Reward your quick thinking by stealing those cards.  It's multi-sensory learning. It's also an affirmation of a decision you've made.  That is important in test-taking. You need to feel sure about yourself.


Jeanie felt that the only way to help David was to increase fluency in those basic skills. But how? Basically, she thought he just had to practice... a lot.  But Jeanie knew that the answer didn't lie in buying workbook after workbook... no... it would have to come in another format like a game.. Why a game? She thought about her favorite game as a kid "Battleship." She had to really get into the grid system (um.. that would be.. MATH) to sink those bloody ships!  Jeanie searched for a good game for her son but came up with nothing. Eventually, she decided to make up something herself- Clumsy Thief.

David loved it and so did his classmates and teachers and now you can count my family as the Thief's newest fans.  And it is because this game appeals to something very instinctive in humans... we love to seek, find, and collect. (marbles, coins, stamps, LEGOS.....)  But when you have limited time to "collect", we need not think about our own feelings or even how much time we have... no, we just have to be accurate and we have to be fast.  There is NO ROOM for anxiety- remember, they had to be a calculator for a while. I think that can be helpful when it's only a test.  After the test, they can go home and play loud music and jump on your bed. They earned it.


You Can't Win If You Don't Play

And what about David? At his school for gifted kids, this sixth grader is now working on "recursive and explicit algebraic sequencing." (Yeah, I don't know what that means either) Three years ago, as a third grader, he was having trouble adding 40 +61 and now he's doing THAT?  How can this be? What happened? While no one will say that a game will fix all of life's problems, don't tell that to David who recently told his mom that it was all the activities, games and books she provided for him that got him comfortable with math. What a case for you to keep reading Toys Are Tools!  Thanks David!

But seriously, David also has to give himself some credit too because he was being an excellent opportunist. He would never have gotten anywhere if he didn't decide to first throw his hat in and play the game. I am quite certain that he knew he was playing a math game but I guess he decided to not care about that.  He just played. With that attitude, you will always come out a winner no matter how many points you score.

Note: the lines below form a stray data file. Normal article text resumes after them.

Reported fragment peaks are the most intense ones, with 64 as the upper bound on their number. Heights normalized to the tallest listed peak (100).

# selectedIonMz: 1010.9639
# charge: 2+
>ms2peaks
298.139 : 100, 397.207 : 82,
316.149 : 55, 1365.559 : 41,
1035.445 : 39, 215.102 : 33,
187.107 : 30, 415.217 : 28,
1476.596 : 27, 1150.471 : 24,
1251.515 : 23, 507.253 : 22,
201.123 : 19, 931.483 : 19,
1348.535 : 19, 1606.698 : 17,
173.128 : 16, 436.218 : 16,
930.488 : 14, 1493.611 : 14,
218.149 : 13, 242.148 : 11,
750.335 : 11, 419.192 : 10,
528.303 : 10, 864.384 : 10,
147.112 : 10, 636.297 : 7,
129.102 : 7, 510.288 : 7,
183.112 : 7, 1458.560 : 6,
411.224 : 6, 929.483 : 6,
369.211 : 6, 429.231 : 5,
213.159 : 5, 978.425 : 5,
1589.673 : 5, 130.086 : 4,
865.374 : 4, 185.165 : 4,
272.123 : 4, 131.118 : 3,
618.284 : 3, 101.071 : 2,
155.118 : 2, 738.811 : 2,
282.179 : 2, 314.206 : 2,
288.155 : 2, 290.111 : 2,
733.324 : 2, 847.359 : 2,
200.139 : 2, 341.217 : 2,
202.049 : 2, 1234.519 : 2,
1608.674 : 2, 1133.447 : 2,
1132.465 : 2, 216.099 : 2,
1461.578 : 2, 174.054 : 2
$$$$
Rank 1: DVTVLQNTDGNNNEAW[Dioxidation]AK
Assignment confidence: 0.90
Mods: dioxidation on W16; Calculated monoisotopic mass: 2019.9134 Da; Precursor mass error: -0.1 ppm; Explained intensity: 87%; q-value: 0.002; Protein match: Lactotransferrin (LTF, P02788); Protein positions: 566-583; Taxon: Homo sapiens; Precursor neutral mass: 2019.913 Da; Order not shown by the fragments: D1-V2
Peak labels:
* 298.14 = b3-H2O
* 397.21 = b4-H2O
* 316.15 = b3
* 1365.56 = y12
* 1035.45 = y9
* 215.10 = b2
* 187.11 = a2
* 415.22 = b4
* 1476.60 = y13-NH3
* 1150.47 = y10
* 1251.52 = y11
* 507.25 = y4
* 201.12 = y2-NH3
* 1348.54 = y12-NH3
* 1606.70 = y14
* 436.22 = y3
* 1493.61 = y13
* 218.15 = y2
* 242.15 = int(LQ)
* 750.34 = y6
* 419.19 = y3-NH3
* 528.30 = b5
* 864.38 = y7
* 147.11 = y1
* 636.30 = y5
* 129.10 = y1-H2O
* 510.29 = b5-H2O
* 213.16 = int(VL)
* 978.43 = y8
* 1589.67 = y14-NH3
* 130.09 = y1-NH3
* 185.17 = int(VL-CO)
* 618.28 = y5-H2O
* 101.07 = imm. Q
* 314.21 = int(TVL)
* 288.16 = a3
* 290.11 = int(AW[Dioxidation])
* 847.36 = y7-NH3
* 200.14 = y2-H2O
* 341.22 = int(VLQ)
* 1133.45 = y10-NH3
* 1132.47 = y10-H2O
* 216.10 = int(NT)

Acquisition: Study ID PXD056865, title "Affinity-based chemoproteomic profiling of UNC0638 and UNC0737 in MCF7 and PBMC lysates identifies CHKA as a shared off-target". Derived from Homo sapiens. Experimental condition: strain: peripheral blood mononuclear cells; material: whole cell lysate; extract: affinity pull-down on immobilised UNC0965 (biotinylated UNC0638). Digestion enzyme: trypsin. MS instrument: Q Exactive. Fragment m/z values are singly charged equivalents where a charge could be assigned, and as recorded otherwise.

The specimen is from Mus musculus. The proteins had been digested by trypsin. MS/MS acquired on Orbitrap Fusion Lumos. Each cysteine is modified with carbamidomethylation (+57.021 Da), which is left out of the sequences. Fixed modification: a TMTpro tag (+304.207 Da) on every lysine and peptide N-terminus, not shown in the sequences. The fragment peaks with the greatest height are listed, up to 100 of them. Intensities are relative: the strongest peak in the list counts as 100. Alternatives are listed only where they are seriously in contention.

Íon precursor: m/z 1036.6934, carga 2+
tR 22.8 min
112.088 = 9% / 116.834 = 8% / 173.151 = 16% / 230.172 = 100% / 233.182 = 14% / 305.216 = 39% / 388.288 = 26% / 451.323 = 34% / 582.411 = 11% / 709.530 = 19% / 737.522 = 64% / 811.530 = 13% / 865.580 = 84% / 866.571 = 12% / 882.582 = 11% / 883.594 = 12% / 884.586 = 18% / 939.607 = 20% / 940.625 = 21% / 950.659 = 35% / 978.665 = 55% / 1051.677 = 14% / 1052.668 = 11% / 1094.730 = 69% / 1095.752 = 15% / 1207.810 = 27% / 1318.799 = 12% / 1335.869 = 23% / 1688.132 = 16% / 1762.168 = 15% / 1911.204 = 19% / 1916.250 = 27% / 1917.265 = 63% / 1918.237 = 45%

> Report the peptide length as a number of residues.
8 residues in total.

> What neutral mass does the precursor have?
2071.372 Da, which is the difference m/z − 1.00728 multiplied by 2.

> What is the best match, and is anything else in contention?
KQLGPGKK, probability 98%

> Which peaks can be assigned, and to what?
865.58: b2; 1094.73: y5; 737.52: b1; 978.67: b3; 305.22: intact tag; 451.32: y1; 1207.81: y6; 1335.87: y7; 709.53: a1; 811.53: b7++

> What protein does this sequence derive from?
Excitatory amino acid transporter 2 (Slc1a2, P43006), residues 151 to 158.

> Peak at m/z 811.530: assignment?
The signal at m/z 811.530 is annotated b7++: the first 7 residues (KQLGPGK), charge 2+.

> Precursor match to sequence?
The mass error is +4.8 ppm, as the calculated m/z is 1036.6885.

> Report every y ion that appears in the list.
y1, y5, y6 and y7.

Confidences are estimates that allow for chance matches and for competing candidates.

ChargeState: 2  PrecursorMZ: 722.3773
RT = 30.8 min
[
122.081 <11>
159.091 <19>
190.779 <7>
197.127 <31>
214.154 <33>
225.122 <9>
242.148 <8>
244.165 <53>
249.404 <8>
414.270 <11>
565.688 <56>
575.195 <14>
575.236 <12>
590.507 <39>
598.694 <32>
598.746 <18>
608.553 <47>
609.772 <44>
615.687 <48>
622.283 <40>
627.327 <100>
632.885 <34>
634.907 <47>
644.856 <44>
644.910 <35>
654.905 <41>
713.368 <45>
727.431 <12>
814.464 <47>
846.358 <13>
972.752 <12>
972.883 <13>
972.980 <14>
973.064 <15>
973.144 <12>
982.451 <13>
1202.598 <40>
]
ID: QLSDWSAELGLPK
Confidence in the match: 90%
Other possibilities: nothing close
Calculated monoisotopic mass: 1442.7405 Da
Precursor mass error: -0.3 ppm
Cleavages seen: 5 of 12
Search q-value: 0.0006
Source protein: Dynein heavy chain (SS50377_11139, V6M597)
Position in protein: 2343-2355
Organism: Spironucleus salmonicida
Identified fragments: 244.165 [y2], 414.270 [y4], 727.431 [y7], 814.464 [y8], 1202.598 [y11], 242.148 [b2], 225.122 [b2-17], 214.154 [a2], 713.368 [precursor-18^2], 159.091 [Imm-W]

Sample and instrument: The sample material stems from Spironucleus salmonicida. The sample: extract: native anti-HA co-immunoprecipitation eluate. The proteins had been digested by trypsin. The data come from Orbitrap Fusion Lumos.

Good things come to those to play.  David and his mother, inventor, Jeanie Mehran


And NOW.......

USE Rafflecopter to Enter This Amazing Contest to Win Clumsy Thief and Last Letter

a Rafflecopter giveaway

TO BUY:












Clumsy Thief is being sold at our affiliate retailer Red Hen Toys and Amazon














Last Letter is also sold by our affiliate retailer Amazon



For fun, you may want to read
I Opted My Kids Out of Standardized Tests Then My Education Began at Slate


Disclosure:  Toys are Tools was not compensated by the manufacturers of anything mentioned here for the publication of this review.  The reviewed items were provided to Toys are Tools to facilitate a review.  Reviews are never promised. 
 


 

6 comments:

  1. I had never heard of Robot Turtles They are different but yes with times changing coding is very important. Heck I blog and its essential. So yes kids need to know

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  2. I just tell my kids to not get nervous and to go with their first answer and not over think it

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  3. I first saw Robot Turtles on KickStarter and it looked exactly like the type of game my kids would love. We plan to pick it up when it comes out.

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  4. We homeschool but I remember tests in school. I was terrible at them because I struggle with the pressure of being timed. If we ever decide to do tests, I would just reassure them that it's not the end of the world. :)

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  5. I tell my kids to be confident and to do their best.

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  6. I LOVE the idea of Robot Turtles! I would like both of my kids to learn programming when they are able, and this is a great way to help kick off the interest. I've bookmarked their site to check it out more later!